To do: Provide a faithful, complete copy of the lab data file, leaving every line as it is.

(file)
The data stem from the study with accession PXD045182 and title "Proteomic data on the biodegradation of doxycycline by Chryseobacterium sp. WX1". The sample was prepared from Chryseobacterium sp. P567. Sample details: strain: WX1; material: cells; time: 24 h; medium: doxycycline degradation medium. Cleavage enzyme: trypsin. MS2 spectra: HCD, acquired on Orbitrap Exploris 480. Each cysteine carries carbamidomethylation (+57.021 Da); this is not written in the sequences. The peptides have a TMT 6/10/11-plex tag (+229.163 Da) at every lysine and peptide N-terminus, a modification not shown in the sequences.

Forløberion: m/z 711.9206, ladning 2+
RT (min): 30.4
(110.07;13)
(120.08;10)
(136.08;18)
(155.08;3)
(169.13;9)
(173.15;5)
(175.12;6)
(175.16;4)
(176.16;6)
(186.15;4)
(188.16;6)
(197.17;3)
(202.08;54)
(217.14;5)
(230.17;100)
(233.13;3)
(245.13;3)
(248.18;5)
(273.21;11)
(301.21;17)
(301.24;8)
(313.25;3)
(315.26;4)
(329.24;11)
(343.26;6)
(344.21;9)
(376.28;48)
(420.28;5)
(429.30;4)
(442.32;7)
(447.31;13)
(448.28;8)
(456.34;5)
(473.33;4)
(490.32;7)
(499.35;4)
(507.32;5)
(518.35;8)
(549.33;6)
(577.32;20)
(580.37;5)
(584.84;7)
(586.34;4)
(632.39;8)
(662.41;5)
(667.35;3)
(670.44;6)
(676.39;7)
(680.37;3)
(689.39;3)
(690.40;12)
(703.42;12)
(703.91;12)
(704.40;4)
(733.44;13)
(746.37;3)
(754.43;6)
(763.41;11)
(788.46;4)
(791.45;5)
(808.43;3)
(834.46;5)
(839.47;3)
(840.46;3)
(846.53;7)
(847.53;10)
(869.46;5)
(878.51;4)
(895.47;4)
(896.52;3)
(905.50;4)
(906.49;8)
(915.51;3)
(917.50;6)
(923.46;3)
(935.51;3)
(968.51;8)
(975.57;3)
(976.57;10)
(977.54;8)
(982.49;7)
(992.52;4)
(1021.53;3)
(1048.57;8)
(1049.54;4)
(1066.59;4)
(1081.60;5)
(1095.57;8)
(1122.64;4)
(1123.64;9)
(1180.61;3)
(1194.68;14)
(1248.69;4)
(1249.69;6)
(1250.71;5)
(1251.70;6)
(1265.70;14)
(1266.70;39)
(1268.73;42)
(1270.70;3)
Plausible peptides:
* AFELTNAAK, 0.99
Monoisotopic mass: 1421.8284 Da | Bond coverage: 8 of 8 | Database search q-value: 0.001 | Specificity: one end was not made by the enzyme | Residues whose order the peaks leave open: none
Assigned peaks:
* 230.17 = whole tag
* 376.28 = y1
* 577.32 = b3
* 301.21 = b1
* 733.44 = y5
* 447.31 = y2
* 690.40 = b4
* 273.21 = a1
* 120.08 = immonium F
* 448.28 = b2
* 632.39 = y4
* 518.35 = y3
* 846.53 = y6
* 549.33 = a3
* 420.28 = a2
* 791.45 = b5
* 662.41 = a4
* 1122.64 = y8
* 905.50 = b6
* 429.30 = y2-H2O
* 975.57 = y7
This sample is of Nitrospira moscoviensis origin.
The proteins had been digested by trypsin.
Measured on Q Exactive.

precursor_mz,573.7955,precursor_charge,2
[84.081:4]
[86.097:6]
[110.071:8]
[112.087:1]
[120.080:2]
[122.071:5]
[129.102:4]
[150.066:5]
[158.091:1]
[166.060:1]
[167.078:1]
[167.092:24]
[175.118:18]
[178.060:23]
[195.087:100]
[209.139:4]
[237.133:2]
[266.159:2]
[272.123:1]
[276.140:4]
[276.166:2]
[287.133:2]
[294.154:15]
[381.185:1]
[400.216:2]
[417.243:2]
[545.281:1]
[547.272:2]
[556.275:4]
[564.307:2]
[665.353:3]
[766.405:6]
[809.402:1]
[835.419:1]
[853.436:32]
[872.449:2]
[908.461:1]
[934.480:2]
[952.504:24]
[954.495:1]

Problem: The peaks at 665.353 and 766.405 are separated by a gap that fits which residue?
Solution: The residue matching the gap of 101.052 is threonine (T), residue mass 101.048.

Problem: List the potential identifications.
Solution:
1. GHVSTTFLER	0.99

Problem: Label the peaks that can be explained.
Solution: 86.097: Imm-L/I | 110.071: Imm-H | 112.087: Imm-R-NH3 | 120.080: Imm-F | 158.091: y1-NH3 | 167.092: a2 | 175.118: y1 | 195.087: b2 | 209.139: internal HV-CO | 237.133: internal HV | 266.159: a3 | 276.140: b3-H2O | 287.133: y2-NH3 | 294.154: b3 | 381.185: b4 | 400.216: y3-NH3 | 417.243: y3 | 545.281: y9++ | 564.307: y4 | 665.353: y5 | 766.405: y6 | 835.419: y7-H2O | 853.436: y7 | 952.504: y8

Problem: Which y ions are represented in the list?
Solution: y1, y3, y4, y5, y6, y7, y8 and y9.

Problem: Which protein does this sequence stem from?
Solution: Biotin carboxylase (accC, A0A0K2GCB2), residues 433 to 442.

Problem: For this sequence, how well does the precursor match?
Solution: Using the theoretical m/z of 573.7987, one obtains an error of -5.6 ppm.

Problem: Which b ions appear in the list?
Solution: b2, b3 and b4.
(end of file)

The data stem from the study with accession PXD045182 and title "Proteomic data on the biodegradation of doxycycline by Chryseobacterium sp. WX1". The sample was prepared from Chryseobacterium sp. P567. Sample details: strain: WX1; material: cells; time: 24 h; medium: doxycycline degradation medium. Cleavage enzyme: trypsin. MS2 spectra: HCD, acquired on Orbitrap Exploris 480. Each cysteine carries carbamidomethylation (+57.021 Da); this is not written in the sequences. The peptides have a TMT 6/10/11-plex tag (+229.163 Da) at every lysine and peptide N-terminus, a modification not shown in the sequences.

Forløberion: m/z 711.9206, ladning 2+
RT (min): 30.4
(110.07;13)
(120.08;10)
(136.08;18)
(155.08;3)
(169.13;9)
(173.15;5)
(175.12;6)
(175.16;4)
(176.16;6)
(186.15;4)
(188.16;6)
(197.17;3)
(202.08;54)
(217.14;5)
(230.17;100)
(233.13;3)
(245.13;3)
(248.18;5)
(273.21;11)
(301.21;17)
(301.24;8)
(313.25;3)
(315.26;4)
(329.24;11)
(343.26;6)
(344.21;9)
(376.28;48)
(420.28;5)
(429.30;4)
(442.32;7)
(447.31;13)
(448.28;8)
(456.34;5)
(473.33;4)
(490.32;7)
(499.35;4)
(507.32;5)
(518.35;8)
(549.33;6)
(577.32;20)
(580.37;5)
(584.84;7)
(586.34;4)
(632.39;8)
(662.41;5)
(667.35;3)
(670.44;6)
(676.39;7)
(680.37;3)
(689.39;3)
(690.40;12)
(703.42;12)
(703.91;12)
(704.40;4)
(733.44;13)
(746.37;3)
(754.43;6)
(763.41;11)
(788.46;4)
(791.45;5)
(808.43;3)
(834.46;5)
(839.47;3)
(840.46;3)
(846.53;7)
(847.53;10)
(869.46;5)
(878.51;4)
(895.47;4)
(896.52;3)
(905.50;4)
(906.49;8)
(915.51;3)
(917.50;6)
(923.46;3)
(935.51;3)
(968.51;8)
(975.57;3)
(976.57;10)
(977.54;8)
(982.49;7)
(992.52;4)
(1021.53;3)
(1048.57;8)
(1049.54;4)
(1066.59;4)
(1081.60;5)
(1095.57;8)
(1122.64;4)
(1123.64;9)
(1180.61;3)
(1194.68;14)
(1248.69;4)
(1249.69;6)
(1250.71;5)
(1251.70;6)
(1265.70;14)
(1266.70;39)
(1268.73;42)
(1270.70;3)
Plausible peptides:
* AFELTNAAK, 0.99
Monoisotopic mass: 1421.8284 Da | Bond coverage: 8 of 8 | Database search q-value: 0.001 | Specificity: one end was not made by the enzyme | Residues whose order the peaks leave open: none
Assigned peaks:
* 230.17 = whole tag
* 376.28 = y1
* 577.32 = b3
* 301.21 = b1
* 733.44 = y5
* 447.31 = y2
* 690.40 = b4
* 273.21 = a1
* 120.08 = immonium F
* 448.28 = b2
* 632.39 = y4
* 518.35 = y3
* 846.53 = y6
* 549.33 = a3
* 420.28 = a2
* 791.45 = b5
* 662.41 = a4
* 1122.64 = y8
* 905.50 = b6
* 429.30 = y2-H2O
* 975.57 = y7
This sample is of Nitrospira moscoviensis origin.
The proteins had been digested by trypsin.
Measured on Q Exactive.

precursor_mz,573.7955,precursor_charge,2
[84.081:4]
[86.097:6]
[110.071:8]
[112.087:1]
[120.080:2]
[122.071:5]
[129.102:4]
[150.066:5]
[158.091:1]
[166.060:1]
[167.078:1]
[167.092:24]
[175.118:18]
[178.060:23]
[195.087:100]
[209.139:4]
[237.133:2]
[266.159:2]
[272.123:1]
[276.140:4]
[276.166:2]
[287.133:2]
[294.154:15]
[381.185:1]
[400.216:2]
[417.243:2]
[545.281:1]
[547.272:2]
[556.275:4]
[564.307:2]
[665.353:3]
[766.405:6]
[809.402:1]
[835.419:1]
[853.436:32]
[872.449:2]
[908.461:1]
[934.480:2]
[952.504:24]
[954.495:1]

Problem: The peaks at 665.353 and 766.405 are separated by a gap that fits which residue?
Solution: The residue matching the gap of 101.052 is threonine (T), residue mass 101.048.

Problem: List the potential identifications.
Solution:
1. GHVSTTFLER	0.99

Problem: Label the peaks that can be explained.
Solution: 86.097: Imm-L/I | 110.071: Imm-H | 112.087: Imm-R-NH3 | 120.080: Imm-F | 158.091: y1-NH3 | 167.092: a2 | 175.118: y1 | 195.087: b2 | 209.139: internal HV-CO | 237.133: internal HV | 266.159: a3 | 276.140: b3-H2O | 287.133: y2-NH3 | 294.154: b3 | 381.185: b4 | 400.216: y3-NH3 | 417.243: y3 | 545.281: y9++ | 564.307: y4 | 665.353: y5 | 766.405: y6 | 835.419: y7-H2O | 853.436: y7 | 952.504: y8

Problem: Which y ions are represented in the list?
Solution: y1, y3, y4, y5, y6, y7, y8 and y9.

Problem: Which protein does this sequence stem from?
Solution: Biotin carboxylase (accC, A0A0K2GCB2), residues 433 to 442.

Problem: For this sequence, how well does the precursor match?
Solution: Using the theoretical m/z of 573.7987, one obtains an error of -5.6 ppm.

Problem: Which b ions appear in the list?
Solution: b2, b3 and b4.